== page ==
There are a few boxes that need to be checked off before we can say your base phase of periodization was a success and you are ready for the build phase.  One of these boxes that I like to ensure is checked off for my athletes before progressing them is aerobic coupling.  Aerobic coupling is looking at how much fluctuation in heart rate there is when maintaining a steady power output.

Example of being aerobically coupled

Being aerobically coupled means there is less than a 5% increase in heart rate for a given power output.  Here is an example of what aerobic coupling looks like:


The red line is heart rate, and the purple line is power.  This athlete performed 2×20 minutes at Tempo Zone.  As you can see, the power and heart rate stayed consistent for the entire 20 minutes.  The first 20 minute effort was performed @260w with a heart rate of 160 BPM (power to heart rate ratio = 1.625).  The second 20 minute effort was also performed @260w with a heart rate of 164 BPM (power to heart rate ratio = 1.585).  So, the heart rate did climb slightly, but the decoupling rate was only 2%.  This athlete is ready for their build phase.

Example of being aerobically decoupled

Now, check out this athlete’s workout:


This athlete also performed 2×20 minutes at Tempo Zone.  So, a few things jump out to me right away and are pretty clear to see.  1. The heart rate (red line) is nowhere as consistent as the coupled athlete’s was.  2. During the rest period, the heart rate really never went down.  3.  The second 20 minute interval you can see a gradual increase of heart rate while the power stays steady.  So, by the numbers, the first 20 minutes was performed @195w with a heart rate of 147 BPM (power to heart rate ratio = 1.323).  The second 20 minute effort was also performed @195w with a heart rate of 157 BPM (power to heart rate ratio = 1.242).  This athletes decoupling rate is >6%.  Back to Sweet Spot work, buddy!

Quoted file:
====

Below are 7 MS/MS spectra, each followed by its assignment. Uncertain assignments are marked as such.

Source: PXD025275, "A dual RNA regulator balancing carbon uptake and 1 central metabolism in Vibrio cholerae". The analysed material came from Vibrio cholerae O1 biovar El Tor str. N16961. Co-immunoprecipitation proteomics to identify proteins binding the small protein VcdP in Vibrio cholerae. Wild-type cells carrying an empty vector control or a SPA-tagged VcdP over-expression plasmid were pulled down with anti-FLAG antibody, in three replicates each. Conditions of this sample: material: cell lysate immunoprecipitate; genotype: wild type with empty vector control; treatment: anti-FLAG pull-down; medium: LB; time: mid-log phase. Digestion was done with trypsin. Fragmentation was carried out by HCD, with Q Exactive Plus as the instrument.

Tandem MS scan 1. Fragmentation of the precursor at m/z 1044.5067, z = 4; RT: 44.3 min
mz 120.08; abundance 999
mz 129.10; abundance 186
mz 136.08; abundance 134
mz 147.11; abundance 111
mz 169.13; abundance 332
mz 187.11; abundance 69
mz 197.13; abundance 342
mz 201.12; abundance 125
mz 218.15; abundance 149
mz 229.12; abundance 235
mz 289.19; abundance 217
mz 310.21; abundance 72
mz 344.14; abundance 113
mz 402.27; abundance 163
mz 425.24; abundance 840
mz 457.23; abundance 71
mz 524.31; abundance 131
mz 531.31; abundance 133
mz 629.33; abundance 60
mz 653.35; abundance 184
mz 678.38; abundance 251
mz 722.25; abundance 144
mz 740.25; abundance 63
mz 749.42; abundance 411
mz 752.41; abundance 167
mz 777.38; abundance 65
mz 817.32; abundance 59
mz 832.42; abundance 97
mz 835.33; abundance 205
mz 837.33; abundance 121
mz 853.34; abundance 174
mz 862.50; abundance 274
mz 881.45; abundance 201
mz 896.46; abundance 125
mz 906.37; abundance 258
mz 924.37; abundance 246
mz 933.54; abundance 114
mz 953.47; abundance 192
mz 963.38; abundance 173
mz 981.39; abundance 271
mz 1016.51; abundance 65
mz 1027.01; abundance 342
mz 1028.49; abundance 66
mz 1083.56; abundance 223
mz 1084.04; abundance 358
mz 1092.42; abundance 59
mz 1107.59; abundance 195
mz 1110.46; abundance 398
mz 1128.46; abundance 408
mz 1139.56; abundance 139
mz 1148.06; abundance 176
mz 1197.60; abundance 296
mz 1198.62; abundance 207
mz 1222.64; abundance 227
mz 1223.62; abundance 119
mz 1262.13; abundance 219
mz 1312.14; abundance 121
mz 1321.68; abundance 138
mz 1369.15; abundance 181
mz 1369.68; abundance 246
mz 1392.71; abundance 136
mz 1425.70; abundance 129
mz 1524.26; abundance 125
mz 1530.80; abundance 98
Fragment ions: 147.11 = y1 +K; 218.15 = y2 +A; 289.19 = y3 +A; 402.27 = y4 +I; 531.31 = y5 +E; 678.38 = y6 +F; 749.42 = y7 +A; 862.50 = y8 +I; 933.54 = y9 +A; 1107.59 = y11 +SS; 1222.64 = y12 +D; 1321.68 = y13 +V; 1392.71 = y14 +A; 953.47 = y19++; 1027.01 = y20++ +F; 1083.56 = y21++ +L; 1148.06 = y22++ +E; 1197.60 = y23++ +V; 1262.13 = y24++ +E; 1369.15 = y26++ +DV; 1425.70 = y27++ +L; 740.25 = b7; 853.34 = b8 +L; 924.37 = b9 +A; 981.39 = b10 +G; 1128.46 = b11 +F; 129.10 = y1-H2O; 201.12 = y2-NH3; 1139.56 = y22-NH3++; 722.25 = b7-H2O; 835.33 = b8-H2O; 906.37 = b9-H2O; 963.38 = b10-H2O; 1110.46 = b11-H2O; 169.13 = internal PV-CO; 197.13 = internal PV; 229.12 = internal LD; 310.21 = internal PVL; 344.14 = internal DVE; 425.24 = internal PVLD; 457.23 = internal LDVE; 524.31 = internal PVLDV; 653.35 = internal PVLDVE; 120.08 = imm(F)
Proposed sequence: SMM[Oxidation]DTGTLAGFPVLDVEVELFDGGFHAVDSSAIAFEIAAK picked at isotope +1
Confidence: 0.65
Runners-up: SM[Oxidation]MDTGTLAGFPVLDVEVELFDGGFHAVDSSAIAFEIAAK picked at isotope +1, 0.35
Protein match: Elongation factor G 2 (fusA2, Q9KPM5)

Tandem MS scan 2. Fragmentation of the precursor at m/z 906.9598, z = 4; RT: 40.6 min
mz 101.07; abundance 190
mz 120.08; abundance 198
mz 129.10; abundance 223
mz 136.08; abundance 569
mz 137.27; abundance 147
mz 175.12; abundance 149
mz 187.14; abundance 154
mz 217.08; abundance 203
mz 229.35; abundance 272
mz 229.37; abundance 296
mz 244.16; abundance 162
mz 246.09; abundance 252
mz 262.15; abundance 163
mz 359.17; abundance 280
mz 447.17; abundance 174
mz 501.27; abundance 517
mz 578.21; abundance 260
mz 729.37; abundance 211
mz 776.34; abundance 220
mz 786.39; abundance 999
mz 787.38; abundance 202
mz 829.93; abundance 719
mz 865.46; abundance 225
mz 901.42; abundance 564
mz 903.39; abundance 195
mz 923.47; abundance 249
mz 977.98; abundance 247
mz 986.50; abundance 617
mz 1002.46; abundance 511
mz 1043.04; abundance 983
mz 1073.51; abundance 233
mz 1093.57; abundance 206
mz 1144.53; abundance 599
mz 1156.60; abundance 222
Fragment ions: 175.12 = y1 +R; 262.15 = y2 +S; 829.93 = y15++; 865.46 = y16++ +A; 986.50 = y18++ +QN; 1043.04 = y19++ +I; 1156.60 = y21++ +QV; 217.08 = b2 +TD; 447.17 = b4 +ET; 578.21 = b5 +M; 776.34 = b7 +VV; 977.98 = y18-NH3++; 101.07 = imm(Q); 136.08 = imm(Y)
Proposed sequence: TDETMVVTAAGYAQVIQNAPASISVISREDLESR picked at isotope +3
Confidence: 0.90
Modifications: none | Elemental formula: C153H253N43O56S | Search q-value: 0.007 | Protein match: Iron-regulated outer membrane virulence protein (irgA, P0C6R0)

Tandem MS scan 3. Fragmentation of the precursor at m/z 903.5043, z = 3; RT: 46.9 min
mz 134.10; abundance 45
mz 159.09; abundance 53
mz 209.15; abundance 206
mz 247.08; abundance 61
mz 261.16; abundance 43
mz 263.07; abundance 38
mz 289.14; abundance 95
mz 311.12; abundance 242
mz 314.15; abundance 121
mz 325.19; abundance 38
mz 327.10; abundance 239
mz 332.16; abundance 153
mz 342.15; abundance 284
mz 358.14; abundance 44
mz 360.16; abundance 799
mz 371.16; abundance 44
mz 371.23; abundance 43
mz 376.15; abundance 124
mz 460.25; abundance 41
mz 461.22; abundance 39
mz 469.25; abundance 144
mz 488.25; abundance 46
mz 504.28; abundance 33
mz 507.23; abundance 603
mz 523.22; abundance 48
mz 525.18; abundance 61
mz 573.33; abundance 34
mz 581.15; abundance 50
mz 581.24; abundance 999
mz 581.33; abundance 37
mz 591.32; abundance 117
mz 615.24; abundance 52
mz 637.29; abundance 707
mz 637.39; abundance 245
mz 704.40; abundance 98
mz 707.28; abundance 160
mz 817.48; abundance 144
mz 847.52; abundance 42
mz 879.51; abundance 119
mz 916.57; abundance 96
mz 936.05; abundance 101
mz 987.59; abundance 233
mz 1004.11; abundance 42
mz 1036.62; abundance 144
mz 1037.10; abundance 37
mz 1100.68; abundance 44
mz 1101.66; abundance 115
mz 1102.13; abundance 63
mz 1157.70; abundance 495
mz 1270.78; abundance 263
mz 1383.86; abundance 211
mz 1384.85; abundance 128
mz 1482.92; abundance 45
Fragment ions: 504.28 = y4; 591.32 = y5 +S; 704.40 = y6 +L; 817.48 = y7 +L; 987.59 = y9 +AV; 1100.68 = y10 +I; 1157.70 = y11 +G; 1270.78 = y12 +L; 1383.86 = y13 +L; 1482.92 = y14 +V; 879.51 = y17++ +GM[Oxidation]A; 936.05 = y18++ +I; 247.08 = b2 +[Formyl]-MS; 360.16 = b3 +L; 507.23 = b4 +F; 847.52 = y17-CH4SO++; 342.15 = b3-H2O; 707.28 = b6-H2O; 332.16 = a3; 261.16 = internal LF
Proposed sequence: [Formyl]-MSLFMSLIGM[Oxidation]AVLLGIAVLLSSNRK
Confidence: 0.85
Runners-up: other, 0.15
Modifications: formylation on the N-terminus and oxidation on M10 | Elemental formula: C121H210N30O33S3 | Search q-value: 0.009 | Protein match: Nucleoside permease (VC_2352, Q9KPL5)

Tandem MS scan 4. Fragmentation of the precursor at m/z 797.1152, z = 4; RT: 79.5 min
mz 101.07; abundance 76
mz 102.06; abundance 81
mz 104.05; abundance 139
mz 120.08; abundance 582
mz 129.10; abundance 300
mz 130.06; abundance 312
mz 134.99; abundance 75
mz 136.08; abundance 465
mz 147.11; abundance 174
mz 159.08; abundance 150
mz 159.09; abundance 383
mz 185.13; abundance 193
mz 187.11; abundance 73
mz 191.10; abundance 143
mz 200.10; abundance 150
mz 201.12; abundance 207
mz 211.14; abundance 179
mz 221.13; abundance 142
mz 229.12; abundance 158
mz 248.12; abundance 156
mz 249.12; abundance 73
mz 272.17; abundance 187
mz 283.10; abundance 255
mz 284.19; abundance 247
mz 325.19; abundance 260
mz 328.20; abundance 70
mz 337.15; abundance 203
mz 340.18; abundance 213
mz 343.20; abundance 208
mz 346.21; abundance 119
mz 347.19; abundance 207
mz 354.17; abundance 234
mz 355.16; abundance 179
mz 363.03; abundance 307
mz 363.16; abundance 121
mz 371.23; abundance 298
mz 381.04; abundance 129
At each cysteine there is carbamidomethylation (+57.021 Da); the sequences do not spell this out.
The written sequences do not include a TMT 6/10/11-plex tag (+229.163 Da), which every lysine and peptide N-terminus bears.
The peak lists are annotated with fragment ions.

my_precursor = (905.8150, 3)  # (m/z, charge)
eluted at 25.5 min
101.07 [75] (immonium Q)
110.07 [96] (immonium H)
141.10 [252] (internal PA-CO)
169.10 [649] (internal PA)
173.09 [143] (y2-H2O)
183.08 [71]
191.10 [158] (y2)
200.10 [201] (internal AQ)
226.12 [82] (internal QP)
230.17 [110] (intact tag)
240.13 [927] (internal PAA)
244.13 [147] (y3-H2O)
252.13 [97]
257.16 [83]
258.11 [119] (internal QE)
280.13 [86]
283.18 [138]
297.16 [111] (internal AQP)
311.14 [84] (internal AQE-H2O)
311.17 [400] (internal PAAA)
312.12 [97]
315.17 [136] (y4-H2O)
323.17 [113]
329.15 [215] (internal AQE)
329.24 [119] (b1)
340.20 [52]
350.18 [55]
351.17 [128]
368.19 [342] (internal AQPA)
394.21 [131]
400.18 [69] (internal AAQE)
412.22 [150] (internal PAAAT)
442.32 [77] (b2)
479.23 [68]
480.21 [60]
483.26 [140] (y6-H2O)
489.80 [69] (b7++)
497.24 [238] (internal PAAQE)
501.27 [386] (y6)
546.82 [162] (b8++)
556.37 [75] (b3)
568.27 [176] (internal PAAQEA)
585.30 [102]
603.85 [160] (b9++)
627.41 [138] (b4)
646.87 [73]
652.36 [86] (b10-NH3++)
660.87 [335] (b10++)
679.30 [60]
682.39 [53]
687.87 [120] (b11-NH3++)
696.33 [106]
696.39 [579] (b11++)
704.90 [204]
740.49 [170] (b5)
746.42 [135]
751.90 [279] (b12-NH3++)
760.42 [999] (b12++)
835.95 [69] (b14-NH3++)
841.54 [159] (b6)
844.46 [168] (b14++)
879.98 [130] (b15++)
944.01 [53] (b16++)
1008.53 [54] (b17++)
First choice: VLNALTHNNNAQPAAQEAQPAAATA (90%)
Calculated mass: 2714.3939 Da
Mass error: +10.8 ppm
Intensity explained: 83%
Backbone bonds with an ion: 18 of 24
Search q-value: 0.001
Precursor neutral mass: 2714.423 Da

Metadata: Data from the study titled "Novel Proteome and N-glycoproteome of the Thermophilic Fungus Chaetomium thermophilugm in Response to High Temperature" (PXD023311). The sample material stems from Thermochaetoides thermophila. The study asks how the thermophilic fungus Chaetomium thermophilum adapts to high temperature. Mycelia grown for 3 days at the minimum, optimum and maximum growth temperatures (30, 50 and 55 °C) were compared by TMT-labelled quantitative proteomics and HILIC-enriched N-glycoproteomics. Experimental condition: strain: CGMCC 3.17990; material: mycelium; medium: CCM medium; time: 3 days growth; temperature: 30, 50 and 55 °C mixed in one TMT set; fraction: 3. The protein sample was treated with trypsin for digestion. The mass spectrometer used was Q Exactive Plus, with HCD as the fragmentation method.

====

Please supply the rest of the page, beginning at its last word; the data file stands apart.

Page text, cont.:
How can I determine my aerobic coupling?

I like to have my athletes perform a 2×20 minute effort at Tempo Zone with an 8 minute rest, ideally on their trainers so they can focus on a consistent output and not have to deal with changes in grade.  Then, once you have the data…

  1. Divide the power by the heart rate for the first interval.
  2. Divide the power by the heart rate for the second interval.
  3. Subtract the first interval’s power to heart rate ratio from the second interval’s power to heart rate ratio.
  4. Divide this number by the first interval’s power to heart rate ratio.

So, for the second athlete’s aerobic coupling test I did…

  1. 195/147 = 1.323
  2. 195/157 = 1.242
  3. 1.323-1.242 = 0.081
  4. 0.081/1.323 = 0.061 = 6.1%

So, are you ready to progress to the build phase of training?  This depends on a few factors, but I like to make sure my athletes are aerobically coupled before progressing them to the higher intensities and greater training stresses that the build phase holds.  If you are aerobically coupled, congratulations!  You may Pass GO and collect your $200 dollars.  However, if you are aerobically decoupled, I recommend spending more time working in your Endurance, Tempo, and especially Sweet Spot Zone so you can reach new heights during your competitive and peak phases.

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Shayne Gaffney

About the Author Shayne Gaffney

Shayne holds a bachelors degree in Health Science in Professional Development and Advanced Patient Care, is a licensed physical therapy assistant in Massachusetts, a USA Cycling Level 1 (expert level) certified Coach, a USA Cycling Power Based Training certified Coach, Precision Nutrition Level 1 certified Coach, a US Military Endurance Sports (USMES) affiliated Coach, and USA Olympic Committee Safe Sport certified. He is the Founder of GC Coaching, Workout Content Editor at Zwift, the creator of P2 Coached Computraining, and the creator of Zwift’s “Build Me Up”, "Pebble Pounder", and "201: Your First 5K" Flexible Training Plans. He has been published in Bicycling Magazine, the TrainingPeaks blog, and Zwift Insider. He can be contacted directly via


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